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A message from the chief executive

Pearson’s goal is simple: To help people make progress in their lives and to thrive in a brain-based economy through learning. We have our commercial and financial goals too, of course, and we believe we’ve been successful in meeting them because, at our heart, is that social purpose: to make a positive impact on society by helping people learn. We’re reaching for a wide definition of ‘learning’, though: one not constrained by age or circumstance or confined to a classroom. We think learning never stops; it’s happening all the time, all around us. And we’re setting out to prove it and improve it.

Our basic strategy to achieve our grand goal is pursued by all Pearson’s businesses in some shape or form and has four fundamental parts:

  • 1. To develop compelling, trustworthy content that customers deem worth paying for;
  • 2. To serve it up not just naked, but with services, mostly technology, to make it more useful, more personal;
  • 3. To work in markets that are growing and have strong demand for our services;
  • 4. To fuel our investment in that work through steady efficiency gains.

We learned a lot about ourselves as a company in 2009. We started the year facing a ragged array of challenges. Though the previous year’s threat of a full financial meltdown looked less seismic, the aftershocks of recession were rippling out to just about every one of our markets. At the same time, the gathering pace of disruptive change was testing the strategy and imagination of every media company including ours.

So... we reviewed the lessons we’d learned in previous years – keep our eyes on the goal; keep investing; keep people working; change, change, change.

We saw an opportunity, not to ease off the gas, but to accelerate. To invest both money and imagination in the fast-growing digital, services and international markets that have given us our impetus. We reckoned that in the short term we could pull further away from our competitors, and that in the long term we simply could not afford to pause for rest on the journey from publisher to digital and services company that we’ve been making for some years now.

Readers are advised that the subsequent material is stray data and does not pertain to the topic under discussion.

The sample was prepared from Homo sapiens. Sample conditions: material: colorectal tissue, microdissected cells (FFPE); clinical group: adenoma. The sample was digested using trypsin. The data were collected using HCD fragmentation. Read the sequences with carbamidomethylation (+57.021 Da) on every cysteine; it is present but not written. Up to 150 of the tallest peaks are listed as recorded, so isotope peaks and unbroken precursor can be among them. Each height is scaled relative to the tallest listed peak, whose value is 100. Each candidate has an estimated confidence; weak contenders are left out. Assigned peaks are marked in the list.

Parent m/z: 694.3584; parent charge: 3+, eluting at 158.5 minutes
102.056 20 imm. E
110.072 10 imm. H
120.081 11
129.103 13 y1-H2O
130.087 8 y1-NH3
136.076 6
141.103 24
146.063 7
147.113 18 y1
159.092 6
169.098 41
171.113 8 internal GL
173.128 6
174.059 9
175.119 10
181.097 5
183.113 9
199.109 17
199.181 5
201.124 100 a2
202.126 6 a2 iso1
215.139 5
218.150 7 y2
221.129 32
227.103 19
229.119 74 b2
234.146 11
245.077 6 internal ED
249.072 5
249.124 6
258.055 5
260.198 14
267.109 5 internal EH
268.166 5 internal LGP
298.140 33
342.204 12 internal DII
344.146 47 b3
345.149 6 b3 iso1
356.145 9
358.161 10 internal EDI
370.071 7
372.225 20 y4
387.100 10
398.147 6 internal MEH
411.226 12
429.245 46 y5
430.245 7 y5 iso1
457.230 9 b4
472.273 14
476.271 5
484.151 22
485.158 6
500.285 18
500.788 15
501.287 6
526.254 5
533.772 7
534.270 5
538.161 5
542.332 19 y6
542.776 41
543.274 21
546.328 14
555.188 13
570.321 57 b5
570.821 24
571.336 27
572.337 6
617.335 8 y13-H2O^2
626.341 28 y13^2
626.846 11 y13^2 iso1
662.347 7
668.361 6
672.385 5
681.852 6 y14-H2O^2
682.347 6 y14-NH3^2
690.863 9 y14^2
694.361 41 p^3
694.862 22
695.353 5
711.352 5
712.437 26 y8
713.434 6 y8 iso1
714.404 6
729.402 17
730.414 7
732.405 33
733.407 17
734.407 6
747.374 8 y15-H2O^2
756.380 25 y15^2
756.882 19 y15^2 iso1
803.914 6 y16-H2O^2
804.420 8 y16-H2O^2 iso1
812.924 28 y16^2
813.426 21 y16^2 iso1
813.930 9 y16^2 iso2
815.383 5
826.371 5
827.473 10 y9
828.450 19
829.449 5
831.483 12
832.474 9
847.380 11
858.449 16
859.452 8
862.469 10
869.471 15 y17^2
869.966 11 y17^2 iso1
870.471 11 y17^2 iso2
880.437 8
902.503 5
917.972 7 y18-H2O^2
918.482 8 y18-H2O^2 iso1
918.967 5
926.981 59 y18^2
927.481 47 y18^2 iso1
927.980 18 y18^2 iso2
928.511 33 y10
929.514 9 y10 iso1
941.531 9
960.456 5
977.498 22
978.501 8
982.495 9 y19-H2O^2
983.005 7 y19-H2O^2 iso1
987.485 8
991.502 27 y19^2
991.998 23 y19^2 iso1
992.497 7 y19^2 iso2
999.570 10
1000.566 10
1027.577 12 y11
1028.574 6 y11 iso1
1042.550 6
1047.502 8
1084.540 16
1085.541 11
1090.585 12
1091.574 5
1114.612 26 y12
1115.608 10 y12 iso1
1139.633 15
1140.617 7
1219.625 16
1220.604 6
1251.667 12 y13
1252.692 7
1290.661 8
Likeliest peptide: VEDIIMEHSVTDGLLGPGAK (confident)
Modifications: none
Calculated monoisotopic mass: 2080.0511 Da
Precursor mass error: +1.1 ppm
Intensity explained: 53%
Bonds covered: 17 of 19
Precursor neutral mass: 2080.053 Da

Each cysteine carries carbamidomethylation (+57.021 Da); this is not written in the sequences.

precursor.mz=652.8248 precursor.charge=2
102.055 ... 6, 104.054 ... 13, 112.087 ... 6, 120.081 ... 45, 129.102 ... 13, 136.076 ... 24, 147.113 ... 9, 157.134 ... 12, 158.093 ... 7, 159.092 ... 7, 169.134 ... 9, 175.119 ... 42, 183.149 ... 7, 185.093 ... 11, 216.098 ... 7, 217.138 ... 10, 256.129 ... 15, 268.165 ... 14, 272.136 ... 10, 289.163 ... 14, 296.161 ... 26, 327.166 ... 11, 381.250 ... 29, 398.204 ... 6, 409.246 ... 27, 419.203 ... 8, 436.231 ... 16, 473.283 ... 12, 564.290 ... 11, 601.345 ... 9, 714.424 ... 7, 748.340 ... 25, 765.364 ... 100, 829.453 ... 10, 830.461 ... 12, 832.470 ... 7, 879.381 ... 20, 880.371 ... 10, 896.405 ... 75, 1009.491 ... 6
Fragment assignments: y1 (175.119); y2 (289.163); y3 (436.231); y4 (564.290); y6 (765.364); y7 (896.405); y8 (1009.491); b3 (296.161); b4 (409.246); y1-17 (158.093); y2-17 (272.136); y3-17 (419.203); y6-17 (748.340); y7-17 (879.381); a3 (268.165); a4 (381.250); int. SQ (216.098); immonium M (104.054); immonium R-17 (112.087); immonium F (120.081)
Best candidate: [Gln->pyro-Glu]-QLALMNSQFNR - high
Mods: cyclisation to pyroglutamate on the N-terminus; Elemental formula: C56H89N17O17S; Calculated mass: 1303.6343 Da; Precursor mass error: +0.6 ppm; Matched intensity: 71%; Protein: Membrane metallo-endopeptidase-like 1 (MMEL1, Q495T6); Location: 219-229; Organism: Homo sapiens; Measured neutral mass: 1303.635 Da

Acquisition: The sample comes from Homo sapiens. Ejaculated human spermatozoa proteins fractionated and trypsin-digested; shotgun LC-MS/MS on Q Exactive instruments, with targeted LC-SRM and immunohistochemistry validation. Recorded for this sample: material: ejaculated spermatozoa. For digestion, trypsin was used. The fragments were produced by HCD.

In 2009, about a third of our sales came from digital products and our services. Over the past five years, our digital revenues have grown at an average annual rate of 19%. Seven years ago, our testing and qualifications businesses (a good example of our providing education services, rather than ‘products’) had sales of less than £200m. This past year they were five times that.

Our strong performance – both financial and competitive – is largely the result of our having had a consistent strategy and invested consistently in it over the long term.

We believe that strategy (though the playbook keeps changing) and investment will help us remain the innovator and the scale player in our industries, and remain both a durable company and a long-term growth company. But, we know that will happen only if we keep changing.

That’s why this 160-year old company tries always to be learning. Like many students, we’re finding that the learning itself can be as stimulating as the results. And all the time, that’s making us stronger and stronger, too.

Marjorie Scardino's signature

Marjorie Scardino Chief executive

This is an edited extract from Marjorie's statement in our annual report. Click here to read the full version.

Marjorie Scardino Chief executive